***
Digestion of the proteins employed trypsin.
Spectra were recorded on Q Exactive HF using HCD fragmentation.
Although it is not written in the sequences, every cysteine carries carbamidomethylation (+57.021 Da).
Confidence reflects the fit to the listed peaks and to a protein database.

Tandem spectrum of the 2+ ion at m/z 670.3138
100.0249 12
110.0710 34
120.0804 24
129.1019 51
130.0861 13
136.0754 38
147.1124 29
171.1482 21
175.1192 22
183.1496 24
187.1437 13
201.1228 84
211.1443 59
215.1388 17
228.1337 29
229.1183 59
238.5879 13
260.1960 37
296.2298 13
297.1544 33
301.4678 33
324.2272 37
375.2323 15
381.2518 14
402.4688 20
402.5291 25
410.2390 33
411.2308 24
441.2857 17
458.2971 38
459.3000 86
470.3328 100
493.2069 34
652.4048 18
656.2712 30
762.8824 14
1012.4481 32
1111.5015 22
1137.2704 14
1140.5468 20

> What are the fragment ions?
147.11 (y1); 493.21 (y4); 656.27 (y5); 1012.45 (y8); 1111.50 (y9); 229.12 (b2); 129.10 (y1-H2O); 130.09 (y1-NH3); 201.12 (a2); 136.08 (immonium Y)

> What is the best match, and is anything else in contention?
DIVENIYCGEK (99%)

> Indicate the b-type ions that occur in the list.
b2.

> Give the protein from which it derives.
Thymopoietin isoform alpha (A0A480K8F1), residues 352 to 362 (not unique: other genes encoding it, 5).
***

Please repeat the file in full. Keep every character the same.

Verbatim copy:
Digestion of the proteins employed trypsin.
Spectra were recorded on Q Exactive HF using HCD fragmentation.
Although it is not written in the sequences, every cysteine carries carbamidomethylation (+57.021 Da).
Confidence reflects the fit to the listed peaks and to a protein database.

Tandem spectrum of the 2+ ion at m/z 670.3138
100.0249 12
110.0710 34
120.0804 24
129.1019 51
130.0861 13
136.0754 38
147.1124 29
171.1482 21
175.1192 22
183.1496 24
187.1437 13
201.1228 84
211.1443 59
215.1388 17
228.1337 29
229.1183 59
238.5879 13
260.1960 37
296.2298 13
297.1544 33
301.4678 33
324.2272 37
375.2323 15
381.2518 14
402.4688 20
402.5291 25
410.2390 33
411.2308 24
441.2857 17
458.2971 38
459.3000 86
470.3328 100
493.2069 34
652.4048 18
656.2712 30
762.8824 14
1012.4481 32
1111.5015 22
1137.2704 14
1140.5468 20

> What are the fragment ions?
147.11 (y1); 493.21 (y4); 656.27 (y5); 1012.45 (y8); 1111.50 (y9); 229.12 (b2); 129.10 (y1-H2O); 130.09 (y1-NH3); 201.12 (a2); 136.08 (immonium Y)

> What is the best match, and is anything else in contention?
DIVENIYCGEK (99%)

> Indicate the b-type ions that occur in the list.
b2.

> Give the protein from which it derives.
Thymopoietin isoform alpha (A0A480K8F1), residues 352 to 362 (not unique: other genes encoding it, 5).